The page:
A pavement pulverizing, runway revitalizing, $15 million modernizing effort is underway at Napa County Airport.
Workers are cracking the 76-year-old portland cement concrete that is the runway pavement. The concrete will be left and become the base for the new asphalt surface.
The original World War II-era runways at the airport have stood the test of time. But now it’s time for renovation.
Napa County airport isn’t a commercial flight airport like the much larger ones serving Oakland and San Francisco. Locals aren’t driving there on a regular basis to catch flights. For most Napans, it is a world unseen except maybe in the distance from the Butler Bridge.
Still, the county-owned airport is the aerial gateway to wine country for private and charter flights and home to small planes flown by local pilots. It has 50,000 takeoffs and landings in a typical year.
The goal is to keep the airport by south county wetlands up-and-running for planes, even while the main runway is reborn.
“We’re always open, with the exception of some night closures toward the end of the project,” airport Manager Greg Baer said.
Achieving this is taking a six-phase effort. The airport has three runways—a main runway for prevailing winds, a much shorter parallel runway and a crosswind runway used when wind conditions warrant. All of these runways are scheduled to be open or closed at various times before the project finishes in October.
For example, the main runway is presently open, though shortened to 4,146 feet compared to the usual 5,931 feet. The crosswind runway is closed so renovations can be done in the area where it overlaps with the main runway.
In a few weeks, the main runway should be closed for renovations and the crosswind runway should be open.
“We put a lot of effort in the planning of this project,” Baer said. “The phasing plan was intended to keep us open as much as possible. That’s why it’s kind of complex.”
So far, so good, according to local pilot Jim Lyon, who has a 1964 Cesna 210 at the airport.
“The only time I would be impacted is say there is a really strong wind that’s favoring the runway that’s under construction,” Lyon said. “Then I’m going to have to weigh things out and see how much I want a crosswind takeoff or landing.”
If he was up in the air and a strong wind came up unfavorable for the available runway, he might land at Nut Tree Airport in Vacaville. If he hadn’t taken off, he might decide not to fly, Lyon said. But he doesn’t see this as being a frequent choice.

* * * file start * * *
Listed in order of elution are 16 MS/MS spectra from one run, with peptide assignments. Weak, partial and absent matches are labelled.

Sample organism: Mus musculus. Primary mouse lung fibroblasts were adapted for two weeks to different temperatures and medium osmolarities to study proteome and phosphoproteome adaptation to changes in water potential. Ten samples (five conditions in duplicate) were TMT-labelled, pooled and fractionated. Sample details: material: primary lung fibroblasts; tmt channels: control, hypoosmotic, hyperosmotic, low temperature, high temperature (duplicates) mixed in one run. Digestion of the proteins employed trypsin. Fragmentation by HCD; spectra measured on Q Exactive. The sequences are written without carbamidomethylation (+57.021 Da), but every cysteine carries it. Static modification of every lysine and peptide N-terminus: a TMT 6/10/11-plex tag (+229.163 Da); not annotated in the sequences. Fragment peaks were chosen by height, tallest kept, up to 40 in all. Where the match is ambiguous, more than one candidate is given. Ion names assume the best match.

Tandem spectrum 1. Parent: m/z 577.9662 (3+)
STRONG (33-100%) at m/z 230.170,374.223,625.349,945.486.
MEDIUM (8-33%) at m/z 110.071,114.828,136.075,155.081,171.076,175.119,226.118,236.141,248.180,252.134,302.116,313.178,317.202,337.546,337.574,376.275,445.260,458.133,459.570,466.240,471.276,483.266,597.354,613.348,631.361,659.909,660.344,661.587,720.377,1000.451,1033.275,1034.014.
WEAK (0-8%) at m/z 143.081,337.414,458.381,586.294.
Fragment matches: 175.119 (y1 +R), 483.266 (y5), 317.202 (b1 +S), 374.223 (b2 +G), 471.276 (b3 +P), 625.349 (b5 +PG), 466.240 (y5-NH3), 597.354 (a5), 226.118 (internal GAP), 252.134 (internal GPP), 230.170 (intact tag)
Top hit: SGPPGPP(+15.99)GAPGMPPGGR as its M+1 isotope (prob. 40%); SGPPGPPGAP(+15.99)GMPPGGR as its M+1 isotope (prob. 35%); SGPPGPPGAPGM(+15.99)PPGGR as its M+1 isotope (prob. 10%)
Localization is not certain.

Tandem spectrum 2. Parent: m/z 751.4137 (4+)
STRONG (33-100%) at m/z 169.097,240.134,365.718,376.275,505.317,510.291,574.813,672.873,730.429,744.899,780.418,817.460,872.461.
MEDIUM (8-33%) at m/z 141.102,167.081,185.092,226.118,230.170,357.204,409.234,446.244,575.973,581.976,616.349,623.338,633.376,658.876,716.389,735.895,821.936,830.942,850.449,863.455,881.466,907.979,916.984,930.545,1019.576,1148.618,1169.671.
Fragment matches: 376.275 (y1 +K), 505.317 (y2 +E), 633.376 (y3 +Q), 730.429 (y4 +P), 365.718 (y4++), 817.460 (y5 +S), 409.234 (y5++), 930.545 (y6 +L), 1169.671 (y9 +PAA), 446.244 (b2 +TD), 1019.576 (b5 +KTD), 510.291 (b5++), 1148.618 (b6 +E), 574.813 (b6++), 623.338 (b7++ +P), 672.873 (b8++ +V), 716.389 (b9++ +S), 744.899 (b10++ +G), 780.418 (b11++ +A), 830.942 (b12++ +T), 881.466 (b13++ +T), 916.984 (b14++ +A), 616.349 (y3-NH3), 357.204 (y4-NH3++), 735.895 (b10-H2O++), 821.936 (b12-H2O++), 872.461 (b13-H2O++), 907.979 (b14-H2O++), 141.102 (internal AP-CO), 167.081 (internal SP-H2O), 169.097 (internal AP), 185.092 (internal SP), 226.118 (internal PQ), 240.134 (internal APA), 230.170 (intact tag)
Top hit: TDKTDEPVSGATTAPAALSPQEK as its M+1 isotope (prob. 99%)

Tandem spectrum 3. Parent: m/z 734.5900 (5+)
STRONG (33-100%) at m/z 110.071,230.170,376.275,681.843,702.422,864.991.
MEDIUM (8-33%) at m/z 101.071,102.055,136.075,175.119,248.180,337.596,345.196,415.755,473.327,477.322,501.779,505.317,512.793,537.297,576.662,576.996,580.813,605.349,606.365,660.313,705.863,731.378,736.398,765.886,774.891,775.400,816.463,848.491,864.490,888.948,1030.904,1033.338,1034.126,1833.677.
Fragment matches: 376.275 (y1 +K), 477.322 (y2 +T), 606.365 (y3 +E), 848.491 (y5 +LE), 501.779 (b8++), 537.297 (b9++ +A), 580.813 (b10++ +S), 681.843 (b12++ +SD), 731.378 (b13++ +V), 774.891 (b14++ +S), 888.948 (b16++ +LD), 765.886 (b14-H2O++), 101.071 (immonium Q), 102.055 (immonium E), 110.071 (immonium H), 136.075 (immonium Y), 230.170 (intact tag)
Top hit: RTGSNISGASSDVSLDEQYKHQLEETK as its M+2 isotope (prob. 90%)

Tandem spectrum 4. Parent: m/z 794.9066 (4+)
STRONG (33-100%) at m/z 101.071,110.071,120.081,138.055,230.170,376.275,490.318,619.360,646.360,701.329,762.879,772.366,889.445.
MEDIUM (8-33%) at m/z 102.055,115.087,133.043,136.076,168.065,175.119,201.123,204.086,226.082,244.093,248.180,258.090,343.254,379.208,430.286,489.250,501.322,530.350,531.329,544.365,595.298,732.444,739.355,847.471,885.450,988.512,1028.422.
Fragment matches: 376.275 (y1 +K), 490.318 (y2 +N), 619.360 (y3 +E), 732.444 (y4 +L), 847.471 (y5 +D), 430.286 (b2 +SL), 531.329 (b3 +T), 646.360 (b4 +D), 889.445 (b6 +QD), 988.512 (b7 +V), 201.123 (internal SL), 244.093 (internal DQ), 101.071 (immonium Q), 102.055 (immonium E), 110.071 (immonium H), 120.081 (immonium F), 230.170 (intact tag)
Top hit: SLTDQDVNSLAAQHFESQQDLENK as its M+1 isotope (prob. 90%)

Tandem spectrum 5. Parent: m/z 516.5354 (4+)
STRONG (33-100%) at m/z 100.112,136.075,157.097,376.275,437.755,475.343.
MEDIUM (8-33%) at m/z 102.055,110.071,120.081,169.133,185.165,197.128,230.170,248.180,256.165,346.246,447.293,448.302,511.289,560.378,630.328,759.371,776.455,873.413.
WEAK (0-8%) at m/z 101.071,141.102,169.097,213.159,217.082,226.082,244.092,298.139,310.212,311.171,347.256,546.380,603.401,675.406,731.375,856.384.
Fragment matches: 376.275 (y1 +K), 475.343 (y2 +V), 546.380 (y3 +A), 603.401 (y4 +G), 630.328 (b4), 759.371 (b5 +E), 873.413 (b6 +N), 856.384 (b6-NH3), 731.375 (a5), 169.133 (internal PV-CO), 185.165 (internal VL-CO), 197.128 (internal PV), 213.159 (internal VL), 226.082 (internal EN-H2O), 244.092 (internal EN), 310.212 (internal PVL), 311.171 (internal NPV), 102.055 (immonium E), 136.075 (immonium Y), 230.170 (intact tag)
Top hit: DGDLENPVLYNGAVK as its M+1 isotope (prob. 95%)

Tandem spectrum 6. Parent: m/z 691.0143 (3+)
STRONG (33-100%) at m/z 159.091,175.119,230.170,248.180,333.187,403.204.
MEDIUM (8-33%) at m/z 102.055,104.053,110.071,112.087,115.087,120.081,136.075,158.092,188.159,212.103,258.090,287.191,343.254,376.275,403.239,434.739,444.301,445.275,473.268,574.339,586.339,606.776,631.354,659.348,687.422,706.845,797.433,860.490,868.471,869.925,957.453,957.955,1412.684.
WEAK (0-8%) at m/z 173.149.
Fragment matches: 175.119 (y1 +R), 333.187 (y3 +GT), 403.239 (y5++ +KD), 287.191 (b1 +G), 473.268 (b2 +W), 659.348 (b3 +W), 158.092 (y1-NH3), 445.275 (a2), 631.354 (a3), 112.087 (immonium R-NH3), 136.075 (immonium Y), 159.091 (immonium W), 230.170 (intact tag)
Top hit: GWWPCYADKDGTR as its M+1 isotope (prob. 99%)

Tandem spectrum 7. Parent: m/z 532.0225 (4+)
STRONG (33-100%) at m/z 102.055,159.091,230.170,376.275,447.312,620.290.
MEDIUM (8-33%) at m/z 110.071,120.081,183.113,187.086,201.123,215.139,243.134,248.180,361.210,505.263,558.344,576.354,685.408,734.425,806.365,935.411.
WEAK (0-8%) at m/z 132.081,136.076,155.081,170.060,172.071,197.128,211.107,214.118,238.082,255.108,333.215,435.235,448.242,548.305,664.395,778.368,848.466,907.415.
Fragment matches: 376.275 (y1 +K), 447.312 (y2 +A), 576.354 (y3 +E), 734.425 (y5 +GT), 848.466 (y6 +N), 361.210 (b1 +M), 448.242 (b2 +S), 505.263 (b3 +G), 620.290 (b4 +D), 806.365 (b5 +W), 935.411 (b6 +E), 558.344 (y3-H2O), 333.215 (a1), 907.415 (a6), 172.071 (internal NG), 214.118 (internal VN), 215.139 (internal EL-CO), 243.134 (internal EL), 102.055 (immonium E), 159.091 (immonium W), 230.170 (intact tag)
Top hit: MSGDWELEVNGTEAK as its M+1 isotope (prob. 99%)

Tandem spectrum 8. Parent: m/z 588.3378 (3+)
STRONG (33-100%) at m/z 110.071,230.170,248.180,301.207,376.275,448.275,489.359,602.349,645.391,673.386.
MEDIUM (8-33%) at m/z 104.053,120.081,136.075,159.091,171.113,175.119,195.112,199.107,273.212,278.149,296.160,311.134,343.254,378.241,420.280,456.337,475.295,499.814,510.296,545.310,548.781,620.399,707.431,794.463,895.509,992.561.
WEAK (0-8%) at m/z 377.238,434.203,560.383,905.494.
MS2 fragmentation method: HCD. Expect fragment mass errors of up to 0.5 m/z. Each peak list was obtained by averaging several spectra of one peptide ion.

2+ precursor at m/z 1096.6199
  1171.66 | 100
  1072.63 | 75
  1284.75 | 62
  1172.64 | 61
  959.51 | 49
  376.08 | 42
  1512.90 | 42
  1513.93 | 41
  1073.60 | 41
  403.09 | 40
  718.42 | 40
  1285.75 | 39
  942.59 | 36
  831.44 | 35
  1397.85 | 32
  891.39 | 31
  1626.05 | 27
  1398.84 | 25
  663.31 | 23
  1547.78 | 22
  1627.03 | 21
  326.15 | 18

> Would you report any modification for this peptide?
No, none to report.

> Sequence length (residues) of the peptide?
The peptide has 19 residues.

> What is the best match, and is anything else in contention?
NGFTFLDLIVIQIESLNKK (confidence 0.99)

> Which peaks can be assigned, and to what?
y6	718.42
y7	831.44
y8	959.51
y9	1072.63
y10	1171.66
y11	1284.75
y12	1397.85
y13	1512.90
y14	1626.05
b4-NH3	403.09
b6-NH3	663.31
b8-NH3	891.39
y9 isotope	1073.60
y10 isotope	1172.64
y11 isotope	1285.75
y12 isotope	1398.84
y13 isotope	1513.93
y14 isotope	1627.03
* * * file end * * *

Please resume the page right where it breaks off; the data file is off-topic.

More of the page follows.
“It’s really not going to affect us little guys and when it’s done, it’s going to be nice,” Lyon said.
Consultants Mead and Hunt prepared a 2017 pavement index report on the main runway for the county. It found the runway in poor condition under Federal Aviation Administration standards.
The pavement problem apparently affects the bigger planes more than the small ones such as Lyon’s.
“But I can land my plane on grass strips,” Lyon said.
Baer said the concrete runway experiences spalling, with spots of pavement breaking up in such a way that could cause a blown tire. The airport must continually patch the damage.
Still, Baer isn’t complaining that a 76-year-old runway has wear-and-tear. He praised the original building job.
“When you think about it, the fact we’re still using it is very impressive,” he said.
Napa County Airport dates back to the U.S. Army’s desire for a local airfield to help with World War II coastal defenses. A deal called for the county to buy the land, the Army to build and operate the airfield during the war, then for the county to take over the facility.
Workers began pouring the concrete runways in November 1943, the St. Helena Star reported at the time. They poured it in 25-foot strips, 8 inches deep in the middle and a foot deep at the sides.
Ninety percent of the $15 million renovation project is being paid for by a Federal Aviation Administration grant. None of the money is coming from the county’s general fund coffers.
“I like to tell people who may not know a lot about the airport the fact that we operate as an enterprise fund,” Baer said. “So we’re fully self-sustained. We do not take any general fund dollars.”
The main runway has designation 18R/36L derived from the two directions it points. For example, the 18 is the magnet compass reading of 180 degrees rounded off to the nearest 10th of a degree. Airports paint the designations in big numbers on runways.
But the earth’s magnetic field has shifted since the main runway received this designation and the renovation project is proving to be the time for an update. The reborn runway will be named 19R/1L.
“It’s a brand-new surface and it’s also going to have a brand-new name or number on it,” Baer said.